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the Rooker-Feldman doctrine is to a federal lawsuit "brought by [a] state court loser[] complaining of injuries caused by [a] state-court judgment[]." Exxon Mobil Corp. v. Saudi Basic Indus. Corp., 544 U.S. 280, 283, 125 S.Ct. 1517 (2005); accord Lance v. Dennis, 546 U.S. 459, 463, 126 S.Ct. 1198, 1201 (2006). Simply stated, the basis of the Complaint, as it relates to the Court, is that a majority of its members somehow acted unlawfully in disbarring Fine. Fine obviously disagrees with this result and now seeks to have this adverse state court decision reviewed by the federal district court, notwithstanding a previous denial of his petition for certiorari to the Supreme Court of the United States. The decision of the Court in disbarring Fine has become final and is not subject to further review or collateral attack under the Rooker-Feldman doctrine. Fine’s Complaint is barred and should be dismissed. B. FINE’S COMPLAINT FAILS TO ALLEGE SUFFICIENT FACTS TO STATE A COGNIZABLE LEGAL THEORY AGAINST THE COURT, LET ALONE ANY OTHER DEFENDANT A motion to dismiss is proper where there is either a “lack of a cognizable legal theory” or “the absence of sufficient facts alleged under a cognizable legal theory.” Balistreri v. Pacifica Police Dept., supra, 901 F.2d 696, 699. The Complaint is subject to dismissal where, as here, “one cannot determine from the complaint who is being sued, for what relief, and on what theory, with enough detail to guide discovery.” McHenry v. Renne, 84 F.3d 1172, 1178 (9th Cir. 1996). While pro se pleadings are liberally construed, a pro se action should be dismissed if, after careful consideration, the court concludes that the allegations of the complaint disclose that no cognizable claim can be stated and that amendment would be futile. Cato v. United States, 70 F.3d 1103, passim (9th Cir. 1995). The court need not accept as true unreasonable inferences, unwarranted deductions of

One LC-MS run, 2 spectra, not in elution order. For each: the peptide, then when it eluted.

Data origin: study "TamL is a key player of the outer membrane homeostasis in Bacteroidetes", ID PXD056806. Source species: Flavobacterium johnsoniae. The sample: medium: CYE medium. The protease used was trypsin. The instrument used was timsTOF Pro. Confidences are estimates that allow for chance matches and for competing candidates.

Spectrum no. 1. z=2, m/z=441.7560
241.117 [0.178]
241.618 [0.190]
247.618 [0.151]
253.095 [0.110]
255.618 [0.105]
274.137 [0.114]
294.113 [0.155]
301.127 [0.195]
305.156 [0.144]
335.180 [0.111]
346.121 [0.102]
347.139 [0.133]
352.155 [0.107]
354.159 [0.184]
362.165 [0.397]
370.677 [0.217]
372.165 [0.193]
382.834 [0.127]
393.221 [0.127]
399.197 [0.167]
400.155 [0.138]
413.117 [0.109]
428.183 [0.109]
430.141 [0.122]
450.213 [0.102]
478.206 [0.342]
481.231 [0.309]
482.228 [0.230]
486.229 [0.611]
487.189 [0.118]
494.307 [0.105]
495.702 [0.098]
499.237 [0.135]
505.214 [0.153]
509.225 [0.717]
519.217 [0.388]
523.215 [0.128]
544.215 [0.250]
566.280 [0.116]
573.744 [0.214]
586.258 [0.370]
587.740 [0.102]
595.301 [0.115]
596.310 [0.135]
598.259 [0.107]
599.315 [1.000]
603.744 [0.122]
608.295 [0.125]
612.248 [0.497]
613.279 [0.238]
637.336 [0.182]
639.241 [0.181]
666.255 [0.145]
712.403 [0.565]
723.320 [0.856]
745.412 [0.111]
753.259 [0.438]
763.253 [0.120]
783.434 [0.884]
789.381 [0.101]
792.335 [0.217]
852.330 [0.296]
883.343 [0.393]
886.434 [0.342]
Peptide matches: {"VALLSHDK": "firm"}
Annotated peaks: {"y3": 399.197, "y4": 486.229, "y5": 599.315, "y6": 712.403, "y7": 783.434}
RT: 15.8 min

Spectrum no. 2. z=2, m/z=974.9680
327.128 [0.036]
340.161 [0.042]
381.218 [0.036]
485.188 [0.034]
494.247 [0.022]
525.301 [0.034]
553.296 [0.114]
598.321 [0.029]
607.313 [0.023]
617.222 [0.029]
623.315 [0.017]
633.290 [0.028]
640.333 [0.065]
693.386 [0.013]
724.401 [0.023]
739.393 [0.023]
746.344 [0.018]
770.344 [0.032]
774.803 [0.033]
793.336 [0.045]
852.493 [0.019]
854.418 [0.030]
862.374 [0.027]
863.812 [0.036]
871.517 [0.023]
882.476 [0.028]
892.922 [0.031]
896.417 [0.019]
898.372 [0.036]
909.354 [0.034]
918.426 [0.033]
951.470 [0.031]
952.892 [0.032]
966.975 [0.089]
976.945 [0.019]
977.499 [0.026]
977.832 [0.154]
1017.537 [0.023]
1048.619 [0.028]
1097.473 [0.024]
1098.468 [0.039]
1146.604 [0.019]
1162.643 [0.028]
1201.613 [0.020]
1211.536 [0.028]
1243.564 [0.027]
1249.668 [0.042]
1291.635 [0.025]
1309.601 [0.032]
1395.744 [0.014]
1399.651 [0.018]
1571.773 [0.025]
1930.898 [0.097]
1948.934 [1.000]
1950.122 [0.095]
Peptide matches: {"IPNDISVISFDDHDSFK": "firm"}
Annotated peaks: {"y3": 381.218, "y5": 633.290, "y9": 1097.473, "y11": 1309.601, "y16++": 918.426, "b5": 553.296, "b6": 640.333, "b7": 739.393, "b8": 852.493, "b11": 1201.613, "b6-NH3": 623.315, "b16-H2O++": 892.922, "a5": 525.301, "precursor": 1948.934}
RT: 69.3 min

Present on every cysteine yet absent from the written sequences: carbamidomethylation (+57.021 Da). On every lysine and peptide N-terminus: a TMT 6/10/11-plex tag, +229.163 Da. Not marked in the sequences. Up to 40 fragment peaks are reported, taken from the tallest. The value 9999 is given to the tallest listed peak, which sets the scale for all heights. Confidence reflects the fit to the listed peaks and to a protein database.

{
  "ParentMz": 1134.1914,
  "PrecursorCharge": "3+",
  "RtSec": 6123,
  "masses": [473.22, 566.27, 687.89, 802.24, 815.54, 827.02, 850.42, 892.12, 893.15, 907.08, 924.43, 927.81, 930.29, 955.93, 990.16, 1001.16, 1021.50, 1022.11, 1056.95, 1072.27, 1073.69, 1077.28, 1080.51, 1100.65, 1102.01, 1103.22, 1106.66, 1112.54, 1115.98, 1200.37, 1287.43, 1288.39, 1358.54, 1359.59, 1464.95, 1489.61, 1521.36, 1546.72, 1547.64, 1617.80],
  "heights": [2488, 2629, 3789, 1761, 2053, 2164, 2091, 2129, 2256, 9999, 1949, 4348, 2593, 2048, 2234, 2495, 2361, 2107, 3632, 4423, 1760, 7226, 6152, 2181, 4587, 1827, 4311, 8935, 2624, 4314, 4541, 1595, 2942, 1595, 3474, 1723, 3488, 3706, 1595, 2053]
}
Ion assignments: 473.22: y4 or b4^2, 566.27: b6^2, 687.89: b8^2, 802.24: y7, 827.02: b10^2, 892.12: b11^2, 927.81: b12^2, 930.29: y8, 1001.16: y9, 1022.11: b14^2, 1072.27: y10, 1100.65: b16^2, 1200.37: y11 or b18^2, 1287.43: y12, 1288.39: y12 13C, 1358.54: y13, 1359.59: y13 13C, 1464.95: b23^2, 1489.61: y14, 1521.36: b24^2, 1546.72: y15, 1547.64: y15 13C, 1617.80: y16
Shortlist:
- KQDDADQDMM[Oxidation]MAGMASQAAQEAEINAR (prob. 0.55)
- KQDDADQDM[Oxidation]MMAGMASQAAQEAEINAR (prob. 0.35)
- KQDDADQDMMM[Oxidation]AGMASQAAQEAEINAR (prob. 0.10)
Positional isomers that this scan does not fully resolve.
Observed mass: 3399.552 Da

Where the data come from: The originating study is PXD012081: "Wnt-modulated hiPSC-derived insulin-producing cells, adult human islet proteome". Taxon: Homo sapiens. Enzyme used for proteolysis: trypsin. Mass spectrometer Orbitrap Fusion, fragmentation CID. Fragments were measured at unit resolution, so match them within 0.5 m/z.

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fact, or conclusory legal allegations cast in the form of factual allegations. Bureerong v. Uvawas, 922 F.Supp. 1450, 1462 (C.D.Cal.1996). 1. Fine Cannot State a Cognizable Claim for Relief as Judicial Officers Who Receive Local Judicial Benefits Do Not Have a Direct, Personal, Substantial, Pecuniary Interest in Matters Before Them Requiring Recusal Fine contends that the mere receipt of local judicial benefits, in and of itself, establishes that judicial officers receiving such benefits are required to recuse themselves from litigation involving the County of Los Angeles.10 Fine bases this contention on the notion that the receipt of local judicial benefits constituted a direct, personal, substantial, pecuniary interest in the outcome of the litigation. This contention is the foundation of Fine’s claim that he was somehow the subject of a fraud and wrongfully disbarred. This argument has no basis in fact or law. Fine will no doubt argue that the holding in Caperton v. A.T. Massey Coal Co., Inc., ___U.S.___, 129 S.Ct. 2252, 173 L.Ed.2d 1208 (2009), somehow supports his contention regarding the payment of local judicial benefits. In Caperton, the United States Supreme Court dealt with an extreme example of a judicial election campaign contribution resulting is an objectively verifiable appearance of judicial bias. At issue was a $3 million dollar contribution made by a state court litigant to the election campaign of a practicing attorney in an effort